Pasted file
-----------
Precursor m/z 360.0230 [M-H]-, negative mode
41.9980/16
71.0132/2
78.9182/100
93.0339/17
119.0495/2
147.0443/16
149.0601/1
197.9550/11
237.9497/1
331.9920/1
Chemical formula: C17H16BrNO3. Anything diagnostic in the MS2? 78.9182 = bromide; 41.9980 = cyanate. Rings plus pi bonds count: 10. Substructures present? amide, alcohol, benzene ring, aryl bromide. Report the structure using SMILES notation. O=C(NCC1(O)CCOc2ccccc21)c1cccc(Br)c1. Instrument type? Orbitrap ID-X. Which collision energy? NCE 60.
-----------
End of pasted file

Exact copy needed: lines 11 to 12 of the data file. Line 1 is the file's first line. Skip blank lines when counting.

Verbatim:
331.9920/1
Chemical formula: C17H16BrNO3. Anything diagnostic in the MS2? 78.9182 = bromide; 41.9980 = cyanate. Rings plus pi bonds count: 10. Substructures present? amide, alcohol, benzene ring, aryl bromide. Report the structure using SMILES notation. O=C(NCC1(O)CCOc2ccccc21)c1cccc(Br)c1. Instrument type? Orbitrap ID-X. Which collision energy? NCE 60.